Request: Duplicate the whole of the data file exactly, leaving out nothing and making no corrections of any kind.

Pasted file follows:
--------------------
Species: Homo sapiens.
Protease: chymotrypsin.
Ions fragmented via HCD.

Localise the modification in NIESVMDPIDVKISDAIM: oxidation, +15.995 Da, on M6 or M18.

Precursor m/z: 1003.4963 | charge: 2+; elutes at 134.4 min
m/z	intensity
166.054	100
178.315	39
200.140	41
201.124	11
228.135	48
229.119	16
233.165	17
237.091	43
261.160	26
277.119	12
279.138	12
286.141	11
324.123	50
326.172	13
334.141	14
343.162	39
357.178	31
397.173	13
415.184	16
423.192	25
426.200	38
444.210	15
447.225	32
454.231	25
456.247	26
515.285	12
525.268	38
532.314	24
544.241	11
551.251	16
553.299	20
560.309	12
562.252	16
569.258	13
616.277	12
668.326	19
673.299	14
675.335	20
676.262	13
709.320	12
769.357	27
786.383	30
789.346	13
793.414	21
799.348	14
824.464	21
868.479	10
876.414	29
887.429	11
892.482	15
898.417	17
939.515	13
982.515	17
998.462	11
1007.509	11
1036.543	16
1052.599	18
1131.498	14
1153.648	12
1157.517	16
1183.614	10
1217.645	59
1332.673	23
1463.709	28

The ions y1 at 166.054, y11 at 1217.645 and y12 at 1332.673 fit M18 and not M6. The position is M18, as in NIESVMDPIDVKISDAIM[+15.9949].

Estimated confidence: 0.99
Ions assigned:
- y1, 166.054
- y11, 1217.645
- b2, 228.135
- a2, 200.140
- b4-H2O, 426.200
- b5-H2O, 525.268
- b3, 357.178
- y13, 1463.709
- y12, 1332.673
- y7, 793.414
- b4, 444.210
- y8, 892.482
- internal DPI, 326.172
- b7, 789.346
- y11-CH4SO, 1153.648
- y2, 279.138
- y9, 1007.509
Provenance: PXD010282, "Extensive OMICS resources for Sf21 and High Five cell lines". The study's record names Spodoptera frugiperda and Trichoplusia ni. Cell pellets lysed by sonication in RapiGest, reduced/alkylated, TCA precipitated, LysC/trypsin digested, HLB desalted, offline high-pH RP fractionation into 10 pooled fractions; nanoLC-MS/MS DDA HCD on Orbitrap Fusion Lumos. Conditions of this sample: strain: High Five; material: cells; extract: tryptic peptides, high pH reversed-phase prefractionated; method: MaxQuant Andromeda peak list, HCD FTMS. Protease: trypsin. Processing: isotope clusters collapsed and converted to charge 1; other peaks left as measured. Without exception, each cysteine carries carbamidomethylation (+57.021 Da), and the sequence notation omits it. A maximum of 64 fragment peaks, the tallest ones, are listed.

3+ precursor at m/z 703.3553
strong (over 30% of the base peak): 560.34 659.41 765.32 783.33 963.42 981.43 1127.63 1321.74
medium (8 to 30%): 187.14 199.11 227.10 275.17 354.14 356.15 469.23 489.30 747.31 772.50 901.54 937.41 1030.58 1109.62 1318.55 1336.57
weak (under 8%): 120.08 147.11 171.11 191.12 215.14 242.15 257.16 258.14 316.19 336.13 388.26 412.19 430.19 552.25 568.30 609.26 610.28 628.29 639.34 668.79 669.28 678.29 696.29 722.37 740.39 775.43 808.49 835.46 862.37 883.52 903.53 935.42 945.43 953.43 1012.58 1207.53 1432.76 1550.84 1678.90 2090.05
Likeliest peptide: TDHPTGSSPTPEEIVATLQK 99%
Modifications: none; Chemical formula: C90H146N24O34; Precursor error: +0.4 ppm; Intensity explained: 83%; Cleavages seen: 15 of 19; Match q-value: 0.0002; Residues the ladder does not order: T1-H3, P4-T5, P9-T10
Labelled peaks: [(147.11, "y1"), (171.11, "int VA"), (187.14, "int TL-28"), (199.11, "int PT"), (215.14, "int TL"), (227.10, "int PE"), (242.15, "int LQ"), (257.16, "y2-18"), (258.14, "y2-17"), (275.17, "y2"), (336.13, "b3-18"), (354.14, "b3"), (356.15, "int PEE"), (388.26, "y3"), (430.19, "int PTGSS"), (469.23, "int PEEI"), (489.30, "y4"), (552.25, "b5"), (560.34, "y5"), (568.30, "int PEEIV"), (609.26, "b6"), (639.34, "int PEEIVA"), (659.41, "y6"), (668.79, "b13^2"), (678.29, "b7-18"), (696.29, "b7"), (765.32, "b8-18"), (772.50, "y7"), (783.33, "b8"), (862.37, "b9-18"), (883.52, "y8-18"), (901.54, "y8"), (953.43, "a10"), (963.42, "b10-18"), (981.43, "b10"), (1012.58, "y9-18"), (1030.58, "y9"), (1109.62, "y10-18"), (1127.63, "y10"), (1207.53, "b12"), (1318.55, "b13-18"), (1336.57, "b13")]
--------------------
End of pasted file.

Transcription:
Species: Homo sapiens.
Protease: chymotrypsin.
Ions fragmented via HCD.

Localise the modification in NIESVMDPIDVKISDAIM: oxidation, +15.995 Da, on M6 or M18.

Precursor m/z: 1003.4963 | charge: 2+; elutes at 134.4 min
m/z	intensity
166.054	100
178.315	39
200.140	41
201.124	11
228.135	48
229.119	16
233.165	17
237.091	43
261.160	26
277.119	12
279.138	12
286.141	11
324.123	50
326.172	13
334.141	14
343.162	39
357.178	31
397.173	13
415.184	16
423.192	25
426.200	38
444.210	15
447.225	32
454.231	25
456.247	26
515.285	12
525.268	38
532.314	24
544.241	11
551.251	16
553.299	20
560.309	12
562.252	16
569.258	13
616.277	12
668.326	19
673.299	14
675.335	20
676.262	13
709.320	12
769.357	27
786.383	30
789.346	13
793.414	21
799.348	14
824.464	21
868.479	10
876.414	29
887.429	11
892.482	15
898.417	17
939.515	13
982.515	17
998.462	11
1007.509	11
1036.543	16
1052.599	18
1131.498	14
1153.648	12
1157.517	16
1183.614	10
1217.645	59
1332.673	23
1463.709	28

The ions y1 at 166.054, y11 at 1217.645 and y12 at 1332.673 fit M18 and not M6. The position is M18, as in NIESVMDPIDVKISDAIM[+15.9949].

Estimated confidence: 0.99
Ions assigned:
- y1, 166.054
- y11, 1217.645
- b2, 228.135
- a2, 200.140
- b4-H2O, 426.200
- b5-H2O, 525.268
- b3, 357.178
- y13, 1463.709
- y12, 1332.673
- y7, 793.414
- b4, 444.210
- y8, 892.482
- internal DPI, 326.172
- b7, 789.346
- y11-CH4SO, 1153.648
- y2, 279.138
- y9, 1007.509
Provenance: PXD010282, "Extensive OMICS resources for Sf21 and High Five cell lines". The study's record names Spodoptera frugiperda and Trichoplusia ni. Cell pellets lysed by sonication in RapiGest, reduced/alkylated, TCA precipitated, LysC/trypsin digested, HLB desalted, offline high-pH RP fractionation into 10 pooled fractions; nanoLC-MS/MS DDA HCD on Orbitrap Fusion Lumos. Conditions of this sample: strain: High Five; material: cells; extract: tryptic peptides, high pH reversed-phase prefractionated; method: MaxQuant Andromeda peak list, HCD FTMS. Protease: trypsin. Processing: isotope clusters collapsed and converted to charge 1; other peaks left as measured. Without exception, each cysteine carries carbamidomethylation (+57.021 Da), and the sequence notation omits it. A maximum of 64 fragment peaks, the tallest ones, are listed.

3+ precursor at m/z 703.3553
strong (over 30% of the base peak): 560.34 659.41 765.32 783.33 963.42 981.43 1127.63 1321.74
medium (8 to 30%): 187.14 199.11 227.10 275.17 354.14 356.15 469.23 489.30 747.31 772.50 901.54 937.41 1030.58 1109.62 1318.55 1336.57
weak (under 8%): 120.08 147.11 171.11 191.12 215.14 242.15 257.16 258.14 316.19 336.13 388.26 412.19 430.19 552.25 568.30 609.26 610.28 628.29 639.34 668.79 669.28 678.29 696.29 722.37 740.39 775.43 808.49 835.46 862.37 883.52 903.53 935.42 945.43 953.43 1012.58 1207.53 1432.76 1550.84 1678.90 2090.05
Likeliest peptide: TDHPTGSSPTPEEIVATLQK 99%
Modifications: none; Chemical formula: C90H146N24O34; Precursor error: +0.4 ppm; Intensity explained: 83%; Cleavages seen: 15 of 19; Match q-value: 0.0002; Residues the ladder does not order: T1-H3, P4-T5, P9-T10
Labelled peaks: [(147.11, "y1"), (171.11, "int VA"), (187.14, "int TL-28"), (199.11, "int PT"), (215.14, "int TL"), (227.10, "int PE"), (242.15, "int LQ"), (257.16, "y2-18"), (258.14, "y2-17"), (275.17, "y2"), (336.13, "b3-18"), (354.14, "b3"), (356.15, "int PEE"), (388.26, "y3"), (430.19, "int PTGSS"), (469.23, "int PEEI"), (489.30, "y4"), (552.25, "b5"), (560.34, "y5"), (568.30, "int PEEIV"), (609.26, "b6"), (639.34, "int PEEIVA"), (659.41, "y6"), (668.79, "b13^2"), (678.29, "b7-18"), (696.29, "b7"), (765.32, "b8-18"), (772.50, "y7"), (783.33, "b8"), (862.37, "b9-18"), (883.52, "y8-18"), (901.54, "y8"), (953.43, "a10"), (963.42, "b10-18"), (981.43, "b10"), (1012.58, "y9-18"), (1030.58, "y9"), (1109.62, "y10-18"), (1127.63, "y10"), (1207.53, "b12"), (1318.55, "b13-18"), (1336.57, "b13")]